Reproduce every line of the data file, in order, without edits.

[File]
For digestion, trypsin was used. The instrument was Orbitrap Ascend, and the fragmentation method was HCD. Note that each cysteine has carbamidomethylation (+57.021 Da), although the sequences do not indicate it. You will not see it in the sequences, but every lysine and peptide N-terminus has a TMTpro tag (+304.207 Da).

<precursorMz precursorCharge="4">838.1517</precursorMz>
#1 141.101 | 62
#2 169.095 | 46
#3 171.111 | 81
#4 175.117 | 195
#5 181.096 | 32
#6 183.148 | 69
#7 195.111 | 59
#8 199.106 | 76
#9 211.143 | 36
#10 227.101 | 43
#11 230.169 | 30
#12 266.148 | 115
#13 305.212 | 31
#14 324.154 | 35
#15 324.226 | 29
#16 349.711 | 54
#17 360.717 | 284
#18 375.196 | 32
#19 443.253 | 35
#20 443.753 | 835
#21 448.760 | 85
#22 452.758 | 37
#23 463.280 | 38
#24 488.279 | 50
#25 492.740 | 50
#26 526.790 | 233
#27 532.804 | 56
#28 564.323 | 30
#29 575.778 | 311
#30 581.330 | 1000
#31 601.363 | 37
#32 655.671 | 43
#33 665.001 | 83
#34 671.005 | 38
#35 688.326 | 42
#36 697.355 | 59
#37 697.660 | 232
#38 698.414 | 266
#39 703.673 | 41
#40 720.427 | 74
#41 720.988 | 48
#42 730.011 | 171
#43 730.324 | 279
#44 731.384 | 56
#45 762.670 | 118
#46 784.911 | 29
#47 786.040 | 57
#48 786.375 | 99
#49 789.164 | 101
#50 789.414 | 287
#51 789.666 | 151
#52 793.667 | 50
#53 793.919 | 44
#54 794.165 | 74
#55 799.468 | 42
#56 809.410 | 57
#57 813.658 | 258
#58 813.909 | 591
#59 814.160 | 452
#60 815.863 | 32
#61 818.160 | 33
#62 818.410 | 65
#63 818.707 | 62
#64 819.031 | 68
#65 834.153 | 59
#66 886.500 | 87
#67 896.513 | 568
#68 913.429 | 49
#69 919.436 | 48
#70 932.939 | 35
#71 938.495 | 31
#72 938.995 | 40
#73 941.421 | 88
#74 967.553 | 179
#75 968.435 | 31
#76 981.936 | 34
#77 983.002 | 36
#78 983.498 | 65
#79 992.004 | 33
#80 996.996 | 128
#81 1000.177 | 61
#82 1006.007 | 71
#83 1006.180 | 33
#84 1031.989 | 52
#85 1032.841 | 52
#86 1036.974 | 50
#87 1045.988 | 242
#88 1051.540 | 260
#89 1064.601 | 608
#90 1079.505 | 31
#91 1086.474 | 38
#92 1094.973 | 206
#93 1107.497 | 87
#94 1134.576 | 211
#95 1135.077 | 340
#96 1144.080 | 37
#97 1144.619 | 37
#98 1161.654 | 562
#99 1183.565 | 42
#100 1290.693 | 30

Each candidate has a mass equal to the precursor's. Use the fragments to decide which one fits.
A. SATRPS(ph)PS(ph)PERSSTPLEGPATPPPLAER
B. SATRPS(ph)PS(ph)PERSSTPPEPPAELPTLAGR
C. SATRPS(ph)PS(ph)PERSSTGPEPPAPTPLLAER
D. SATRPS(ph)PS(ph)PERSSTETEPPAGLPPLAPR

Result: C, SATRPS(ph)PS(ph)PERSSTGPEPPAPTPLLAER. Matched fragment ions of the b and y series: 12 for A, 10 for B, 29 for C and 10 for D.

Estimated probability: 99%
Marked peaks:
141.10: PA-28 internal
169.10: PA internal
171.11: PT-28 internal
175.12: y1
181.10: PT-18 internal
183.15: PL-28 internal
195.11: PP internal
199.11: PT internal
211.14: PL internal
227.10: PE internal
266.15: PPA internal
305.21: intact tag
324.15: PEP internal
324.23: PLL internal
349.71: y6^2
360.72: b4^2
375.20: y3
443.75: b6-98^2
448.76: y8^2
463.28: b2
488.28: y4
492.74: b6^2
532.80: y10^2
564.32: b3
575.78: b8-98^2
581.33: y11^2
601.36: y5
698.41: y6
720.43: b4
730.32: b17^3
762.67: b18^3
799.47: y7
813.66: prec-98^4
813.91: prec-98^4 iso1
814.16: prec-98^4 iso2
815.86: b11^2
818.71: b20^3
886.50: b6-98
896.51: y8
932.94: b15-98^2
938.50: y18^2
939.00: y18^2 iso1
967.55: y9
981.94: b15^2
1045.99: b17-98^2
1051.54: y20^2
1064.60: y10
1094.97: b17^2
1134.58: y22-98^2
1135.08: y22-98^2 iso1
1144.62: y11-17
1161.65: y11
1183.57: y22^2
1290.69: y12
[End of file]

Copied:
For digestion, trypsin was used. The instrument was Orbitrap Ascend, and the fragmentation method was HCD. Note that each cysteine has carbamidomethylation (+57.021 Da), although the sequences do not indicate it. You will not see it in the sequences, but every lysine and peptide N-terminus has a TMTpro tag (+304.207 Da).

<precursorMz precursorCharge="4">838.1517</precursorMz>
#1 141.101 | 62
#2 169.095 | 46
#3 171.111 | 81
#4 175.117 | 195
#5 181.096 | 32
#6 183.148 | 69
#7 195.111 | 59
#8 199.106 | 76
#9 211.143 | 36
#10 227.101 | 43
#11 230.169 | 30
#12 266.148 | 115
#13 305.212 | 31
#14 324.154 | 35
#15 324.226 | 29
#16 349.711 | 54
#17 360.717 | 284
#18 375.196 | 32
#19 443.253 | 35
#20 443.753 | 835
#21 448.760 | 85
#22 452.758 | 37
#23 463.280 | 38
#24 488.279 | 50
#25 492.740 | 50
#26 526.790 | 233
#27 532.804 | 56
#28 564.323 | 30
#29 575.778 | 311
#30 581.330 | 1000
#31 601.363 | 37
#32 655.671 | 43
#33 665.001 | 83
#34 671.005 | 38
#35 688.326 | 42
#36 697.355 | 59
#37 697.660 | 232
#38 698.414 | 266
#39 703.673 | 41
#40 720.427 | 74
#41 720.988 | 48
#42 730.011 | 171
#43 730.324 | 279
#44 731.384 | 56
#45 762.670 | 118
#46 784.911 | 29
#47 786.040 | 57
#48 786.375 | 99
#49 789.164 | 101
#50 789.414 | 287
#51 789.666 | 151
#52 793.667 | 50
#53 793.919 | 44
#54 794.165 | 74
#55 799.468 | 42
#56 809.410 | 57
#57 813.658 | 258
#58 813.909 | 591
#59 814.160 | 452
#60 815.863 | 32
#61 818.160 | 33
#62 818.410 | 65
#63 818.707 | 62
#64 819.031 | 68
#65 834.153 | 59
#66 886.500 | 87
#67 896.513 | 568
#68 913.429 | 49
#69 919.436 | 48
#70 932.939 | 35
#71 938.495 | 31
#72 938.995 | 40
#73 941.421 | 88
#74 967.553 | 179
#75 968.435 | 31
#76 981.936 | 34
#77 983.002 | 36
#78 983.498 | 65
#79 992.004 | 33
#80 996.996 | 128
#81 1000.177 | 61
#82 1006.007 | 71
#83 1006.180 | 33
#84 1031.989 | 52
#85 1032.841 | 52
#86 1036.974 | 50
#87 1045.988 | 242
#88 1051.540 | 260
#89 1064.601 | 608
#90 1079.505 | 31
#91 1086.474 | 38
#92 1094.973 | 206
#93 1107.497 | 87
#94 1134.576 | 211
#95 1135.077 | 340
#96 1144.080 | 37
#97 1144.619 | 37
#98 1161.654 | 562
#99 1183.565 | 42
#100 1290.693 | 30

Each candidate has a mass equal to the precursor's. Use the fragments to decide which one fits.
A. SATRPS(ph)PS(ph)PERSSTPLEGPATPPPLAER
B. SATRPS(ph)PS(ph)PERSSTPPEPPAELPTLAGR
C. SATRPS(ph)PS(ph)PERSSTGPEPPAPTPLLAER
D. SATRPS(ph)PS(ph)PERSSTETEPPAGLPPLAPR

Result: C, SATRPS(ph)PS(ph)PERSSTGPEPPAPTPLLAER. Matched fragment ions of the b and y series: 12 for A, 10 for B, 29 for C and 10 for D.

Estimated probability: 99%
Marked peaks:
141.10: PA-28 internal
169.10: PA internal
171.11: PT-28 internal
175.12: y1
181.10: PT-18 internal
183.15: PL-28 internal
195.11: PP internal
199.11: PT internal
211.14: PL internal
227.10: PE internal
266.15: PPA internal
305.21: intact tag
324.15: PEP internal
324.23: PLL internal
349.71: y6^2
360.72: b4^2
375.20: y3
443.75: b6-98^2
448.76: y8^2
463.28: b2
488.28: y4
492.74: b6^2
532.80: y10^2
564.32: b3
575.78: b8-98^2
581.33: y11^2
601.36: y5
698.41: y6
720.43: b4
730.32: b17^3
762.67: b18^3
799.47: y7
813.66: prec-98^4
813.91: prec-98^4 iso1
814.16: prec-98^4 iso2
815.86: b11^2
818.71: b20^3
886.50: b6-98
896.51: y8
932.94: b15-98^2
938.50: y18^2
939.00: y18^2 iso1
967.55: y9
981.94: b15^2
1045.99: b17-98^2
1051.54: y20^2
1064.60: y10
1094.97: b17^2
1134.58: y22-98^2
1135.08: y22-98^2 iso1
1144.62: y11-17
1161.65: y11
1183.57: y22^2
1290.69: y12